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Determinants of folic acid supplement use outside national recommendations for pregnant women: results from the Growing Up in New Zealand cohort study

  • Juliana A Teixeira (a1) (a2), Teresa G Castro (a2) (a3), Clare R Wall (a2) (a4), Dirce Maria Marchioni (a1), Sarah Berry (a2), Susan MB Morton (a2) and Cameron C Grant (a2) (a3) (a5)...

Abstract

Objective

To evaluate the sociodemographic and lifestyle factors associated with insufficient and excessive use of folic acid supplements (FAS) among pregnant women.

Design

A pregnancy cohort to which multinomial logistic regression models were applied to identify factors associated with duration and dose of FAS use.

Setting

The Growing Up in New Zealand child study, which enrolled pregnant women whose children were born in 2009–2010.

Subjects

Pregnant women (n 6822) enrolled into a nationally generalizable cohort.

Results

Ninety-two per cent of pregnant women were not taking FAS according to the national recommendation (4 weeks before until 12 weeks after conception), with 69 % taking insufficient FAS and 57 % extending FAS use past 13 weeks’ gestation. The factors associated with extended use differed from those associated with insufficient use. Consistent with published literature, the relative risks of insufficient use were increased for younger women, those with less education, of non-European ethnicities, unemployed, who smoked cigarettes, whose pregnancy was unplanned or who had older children, or were living in more deprived households. In contrast, the relative risks of extended use were increased for women of higher socio-economic status or for whom this was their first pregnancy and decreased for women of Pacific v. European ethnicity.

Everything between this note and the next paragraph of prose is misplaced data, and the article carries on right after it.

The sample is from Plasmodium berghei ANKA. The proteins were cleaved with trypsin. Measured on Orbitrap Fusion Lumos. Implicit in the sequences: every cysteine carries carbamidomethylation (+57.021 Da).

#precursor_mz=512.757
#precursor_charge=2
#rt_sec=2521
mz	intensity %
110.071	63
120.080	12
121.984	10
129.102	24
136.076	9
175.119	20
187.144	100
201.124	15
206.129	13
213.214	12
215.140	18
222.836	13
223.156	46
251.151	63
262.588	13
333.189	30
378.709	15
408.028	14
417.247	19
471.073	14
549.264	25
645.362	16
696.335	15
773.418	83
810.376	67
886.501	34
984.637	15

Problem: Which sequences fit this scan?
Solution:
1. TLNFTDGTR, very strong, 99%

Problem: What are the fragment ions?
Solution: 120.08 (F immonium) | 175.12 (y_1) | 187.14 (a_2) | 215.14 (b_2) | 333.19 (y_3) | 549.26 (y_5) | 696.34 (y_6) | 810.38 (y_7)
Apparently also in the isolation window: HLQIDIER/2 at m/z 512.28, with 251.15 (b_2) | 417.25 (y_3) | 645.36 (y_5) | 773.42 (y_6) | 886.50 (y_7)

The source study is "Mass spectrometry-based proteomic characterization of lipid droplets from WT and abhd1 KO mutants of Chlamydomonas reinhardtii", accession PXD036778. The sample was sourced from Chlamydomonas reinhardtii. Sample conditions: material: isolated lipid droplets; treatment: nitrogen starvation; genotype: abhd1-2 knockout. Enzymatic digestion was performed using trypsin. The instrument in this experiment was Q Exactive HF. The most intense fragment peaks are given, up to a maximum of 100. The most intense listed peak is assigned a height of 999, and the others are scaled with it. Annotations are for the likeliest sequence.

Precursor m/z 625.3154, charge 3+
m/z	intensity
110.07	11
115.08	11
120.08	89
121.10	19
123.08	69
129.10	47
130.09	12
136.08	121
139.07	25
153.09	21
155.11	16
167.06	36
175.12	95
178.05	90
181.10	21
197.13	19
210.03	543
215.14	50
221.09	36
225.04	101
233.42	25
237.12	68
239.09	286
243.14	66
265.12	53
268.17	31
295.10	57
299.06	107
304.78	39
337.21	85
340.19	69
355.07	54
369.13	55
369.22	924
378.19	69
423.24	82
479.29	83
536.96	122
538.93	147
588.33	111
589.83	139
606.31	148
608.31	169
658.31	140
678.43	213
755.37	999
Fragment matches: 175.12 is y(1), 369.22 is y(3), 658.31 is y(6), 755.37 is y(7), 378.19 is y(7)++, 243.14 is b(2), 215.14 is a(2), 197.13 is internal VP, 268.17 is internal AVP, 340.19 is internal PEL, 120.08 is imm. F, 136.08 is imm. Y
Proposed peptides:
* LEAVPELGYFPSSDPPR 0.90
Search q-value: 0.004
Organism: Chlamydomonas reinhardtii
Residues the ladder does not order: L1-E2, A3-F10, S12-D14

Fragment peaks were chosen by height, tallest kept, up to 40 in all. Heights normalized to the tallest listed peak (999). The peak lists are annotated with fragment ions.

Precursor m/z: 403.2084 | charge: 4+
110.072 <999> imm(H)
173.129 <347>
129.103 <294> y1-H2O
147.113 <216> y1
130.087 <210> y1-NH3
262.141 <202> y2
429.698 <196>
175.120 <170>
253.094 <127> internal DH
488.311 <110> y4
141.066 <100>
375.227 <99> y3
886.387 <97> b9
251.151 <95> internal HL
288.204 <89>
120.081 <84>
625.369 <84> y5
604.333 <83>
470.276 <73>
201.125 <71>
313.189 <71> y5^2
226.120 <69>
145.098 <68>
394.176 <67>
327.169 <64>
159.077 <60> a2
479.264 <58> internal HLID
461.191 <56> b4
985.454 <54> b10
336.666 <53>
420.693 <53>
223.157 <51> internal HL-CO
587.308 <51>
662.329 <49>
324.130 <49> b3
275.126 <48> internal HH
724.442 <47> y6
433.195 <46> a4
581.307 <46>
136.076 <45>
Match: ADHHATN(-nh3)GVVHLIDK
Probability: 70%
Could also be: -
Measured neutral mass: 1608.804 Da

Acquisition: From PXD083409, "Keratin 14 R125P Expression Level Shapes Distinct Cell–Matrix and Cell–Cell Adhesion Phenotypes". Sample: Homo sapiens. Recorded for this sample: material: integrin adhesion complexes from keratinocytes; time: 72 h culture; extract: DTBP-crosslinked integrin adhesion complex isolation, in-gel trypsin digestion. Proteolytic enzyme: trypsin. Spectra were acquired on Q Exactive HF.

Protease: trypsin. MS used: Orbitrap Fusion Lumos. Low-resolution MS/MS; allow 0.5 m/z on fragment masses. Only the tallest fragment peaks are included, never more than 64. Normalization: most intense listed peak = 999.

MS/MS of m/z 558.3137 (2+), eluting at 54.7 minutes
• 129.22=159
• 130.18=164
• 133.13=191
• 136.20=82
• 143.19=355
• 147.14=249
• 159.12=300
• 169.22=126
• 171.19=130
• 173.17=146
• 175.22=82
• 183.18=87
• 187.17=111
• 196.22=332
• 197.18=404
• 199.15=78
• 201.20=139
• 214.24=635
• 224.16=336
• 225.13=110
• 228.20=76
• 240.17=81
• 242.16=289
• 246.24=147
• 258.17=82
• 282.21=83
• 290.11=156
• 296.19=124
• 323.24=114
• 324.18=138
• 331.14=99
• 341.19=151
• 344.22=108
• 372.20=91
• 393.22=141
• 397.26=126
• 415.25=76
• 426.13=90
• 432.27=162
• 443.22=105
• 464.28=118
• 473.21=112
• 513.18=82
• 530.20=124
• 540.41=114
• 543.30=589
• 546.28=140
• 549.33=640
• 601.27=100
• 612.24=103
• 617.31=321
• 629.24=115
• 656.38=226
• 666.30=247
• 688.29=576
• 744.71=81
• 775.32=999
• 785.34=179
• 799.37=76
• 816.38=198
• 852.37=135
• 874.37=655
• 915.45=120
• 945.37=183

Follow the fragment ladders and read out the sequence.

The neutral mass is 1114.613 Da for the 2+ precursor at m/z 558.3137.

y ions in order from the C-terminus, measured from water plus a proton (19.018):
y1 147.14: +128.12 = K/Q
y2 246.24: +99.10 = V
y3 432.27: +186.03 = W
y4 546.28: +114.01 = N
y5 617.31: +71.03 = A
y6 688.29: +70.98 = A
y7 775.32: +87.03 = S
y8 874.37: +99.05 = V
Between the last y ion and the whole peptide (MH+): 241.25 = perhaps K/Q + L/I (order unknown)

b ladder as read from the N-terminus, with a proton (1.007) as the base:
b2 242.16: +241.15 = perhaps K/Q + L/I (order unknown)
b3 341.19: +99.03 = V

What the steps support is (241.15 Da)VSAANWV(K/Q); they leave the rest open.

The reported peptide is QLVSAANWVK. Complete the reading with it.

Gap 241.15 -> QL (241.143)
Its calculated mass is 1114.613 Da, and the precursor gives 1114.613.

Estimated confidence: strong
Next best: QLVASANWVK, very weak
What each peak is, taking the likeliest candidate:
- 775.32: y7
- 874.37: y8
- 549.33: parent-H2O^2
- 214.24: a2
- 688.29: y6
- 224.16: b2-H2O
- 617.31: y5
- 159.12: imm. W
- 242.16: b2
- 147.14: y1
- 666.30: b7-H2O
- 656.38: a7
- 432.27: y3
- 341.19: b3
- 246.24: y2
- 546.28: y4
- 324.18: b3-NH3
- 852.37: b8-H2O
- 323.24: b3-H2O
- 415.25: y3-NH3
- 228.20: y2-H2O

Conclusions

In New Zealand, current use of FAS during pregnancy potentially exposes pregnant women and their unborn children to too little or too much folic acid. Further policy development is necessary to reduce current socio-economic inequities in the use of FAS.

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Copyright

Corresponding author

*Corresponding author: Email cc.grant@auckland.ac.nz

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